A task force created after former state Supreme Court Justice Richard Sanders said that blacks are imprisoned more than whites because they commit a disproportionate number of crimes has issued a report calling Sanders' comment "a gross oversimplification" of the criminal-justice system's racial inequalities.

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A task force created after former state Supreme Court Justice Richard Sanders said that blacks are imprisoned more than whites because they commit a disproportionate number of crimes has issued a report calling Sanders’ comment “a gross oversimplification” of the criminal-justice system’s racial inequalities.

“We find the assertion that Black disproportionality in incarceration is due solely to differential crime commission rates is inaccurate,” the task force wrote in a preliminary report that was presented Wednesday to the Supreme Court in Olympia.

According to its report, the Task Force on Race and the Criminal Justice System found that some seemingly neutral policies, in fact, had unequal impacts depending on the race of the accused. Subtle biases affect decision-making at all levels of the criminal-justice system, influencing officers, prosecutors, jurors and judges, the task force reported.

For example, the task force said its research showed that law-enforcement officers focus more “on crack cocaine — a drug associated with blacks stereotypically and in practice” and less on other drugs, which results in disproportionate arrests of blacks.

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Among the task force’s other conclusions:

• Prosecutors are “significantly less likely to file charges against white defendants than against defendants of color” and to recommend longer sentences for black defendants over white defendants.

• Juvenile defendants of color received longer sentences than white defendants for the same crimes under the same circumstances.

• Bail was issued more frequently for employed defendants, which disproportionately impacts minorities, who the task force said were less likely to hold jobs.

• While the State Patrol initiated traffic stops on different racial groups in proportional rates, minorities were more likely to be searched than whites, the report said.

According to Bob Calkins of the State Patrol, the task force’s conclusions have been repudiated by a Washington State University study that found “there was no evidence of systemic racial bias in the way state troopers operate.” Calkins said there have been statistics from traffic stops that can appear to show bias but turn out to be anomalies with explanations.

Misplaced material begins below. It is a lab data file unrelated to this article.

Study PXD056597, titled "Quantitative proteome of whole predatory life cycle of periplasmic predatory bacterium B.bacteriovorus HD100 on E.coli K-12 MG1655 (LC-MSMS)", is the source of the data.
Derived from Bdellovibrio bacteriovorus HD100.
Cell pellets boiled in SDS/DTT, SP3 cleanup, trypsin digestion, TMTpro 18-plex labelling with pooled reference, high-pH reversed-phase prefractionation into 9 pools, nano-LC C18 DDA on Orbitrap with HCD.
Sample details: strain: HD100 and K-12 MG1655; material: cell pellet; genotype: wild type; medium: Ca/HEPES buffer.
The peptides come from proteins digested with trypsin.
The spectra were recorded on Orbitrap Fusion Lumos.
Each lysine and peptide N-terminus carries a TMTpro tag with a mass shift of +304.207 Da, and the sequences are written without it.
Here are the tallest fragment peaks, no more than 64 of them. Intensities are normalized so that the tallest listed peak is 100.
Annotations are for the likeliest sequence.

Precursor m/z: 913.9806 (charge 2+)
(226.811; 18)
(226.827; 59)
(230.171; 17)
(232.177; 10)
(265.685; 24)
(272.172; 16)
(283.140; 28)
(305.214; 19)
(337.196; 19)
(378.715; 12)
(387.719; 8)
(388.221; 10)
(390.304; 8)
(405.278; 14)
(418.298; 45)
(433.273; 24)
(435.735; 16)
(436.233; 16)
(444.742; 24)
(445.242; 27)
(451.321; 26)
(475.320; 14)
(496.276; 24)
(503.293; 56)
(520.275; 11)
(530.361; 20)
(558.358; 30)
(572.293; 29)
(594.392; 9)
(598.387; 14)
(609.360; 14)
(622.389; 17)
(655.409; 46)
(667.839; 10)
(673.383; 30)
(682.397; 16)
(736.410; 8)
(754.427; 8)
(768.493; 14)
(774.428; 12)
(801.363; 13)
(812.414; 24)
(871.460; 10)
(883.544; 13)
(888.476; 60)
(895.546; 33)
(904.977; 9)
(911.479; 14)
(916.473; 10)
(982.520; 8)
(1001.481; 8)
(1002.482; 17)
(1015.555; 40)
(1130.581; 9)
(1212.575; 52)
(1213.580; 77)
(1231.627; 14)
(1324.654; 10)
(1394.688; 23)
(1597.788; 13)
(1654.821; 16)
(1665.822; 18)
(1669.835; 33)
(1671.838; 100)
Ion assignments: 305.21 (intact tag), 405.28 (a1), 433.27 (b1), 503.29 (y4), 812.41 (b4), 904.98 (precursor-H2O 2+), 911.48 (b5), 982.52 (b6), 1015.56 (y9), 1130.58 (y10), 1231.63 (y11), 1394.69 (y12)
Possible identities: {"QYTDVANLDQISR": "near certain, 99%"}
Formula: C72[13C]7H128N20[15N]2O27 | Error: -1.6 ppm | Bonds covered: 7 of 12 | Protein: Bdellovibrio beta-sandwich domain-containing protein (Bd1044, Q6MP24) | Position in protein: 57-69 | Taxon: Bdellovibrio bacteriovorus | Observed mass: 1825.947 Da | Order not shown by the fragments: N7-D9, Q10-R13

He said there was a period when it appeared that, according to U.S. census data, troopers were pulling over a disproportionate number of Asian drivers in Bellingham. What the numbers didn’t show was that there were a high number of Asians from Canada coming across the border to shop, he said.

“When we see these things, we look into them,” he said.

Sanders attended Wednesday’s presentation.

Sanders came under fire during his re-election campaign after The Seattle Times reported remarks he had made during an Oct. 7 court meeting to examine equal treatment in the courts. Sanders and Justice James Johnson, who was re-elected in the August primary, disputed the view that racial discrimination plays a significant role in the disproportionate number of blacks in prison.

The Times editorial board, which is independent of the newsroom, then withdrew its endorsement of Sanders, throwing its support behind Charlie Wiggins. Sanders blamed his loss to Wiggins on The Seattle Times.

The task force, prompted by Sanders’ and Johnson’s remarks, was convened by King County Superior Court Judge Steven Gonzalez, chair of the Washington State Access to Justice Board, and law professor Robert Chang, director of the Fred T. Korematsu Center for Law and Equality at Seattle University School of Law.

Sanders said Wednesday that his comments, which he believes cost him his re-election, were taken out of context:

“What I pointed out at the conference is that it may be true that police focus enforcement on crack cocaine, but by the same token, when someone is arrested for crack cocaine, it’s the judiciary’s job to make sure they get a fair trial and I think they do.

“It is my view that people are in prison because they committed a crime and we don’t have a lot of innocent people in prison.”

Nevertheless, he said, the task force had some legitimate points and “it’s always constructive when people get together to talk about problems in the judicial system.”

Christine Clarridge: 206-464-8983 or cclarridge@seattletimes.com

Information from Seattle Times archives is included in this report.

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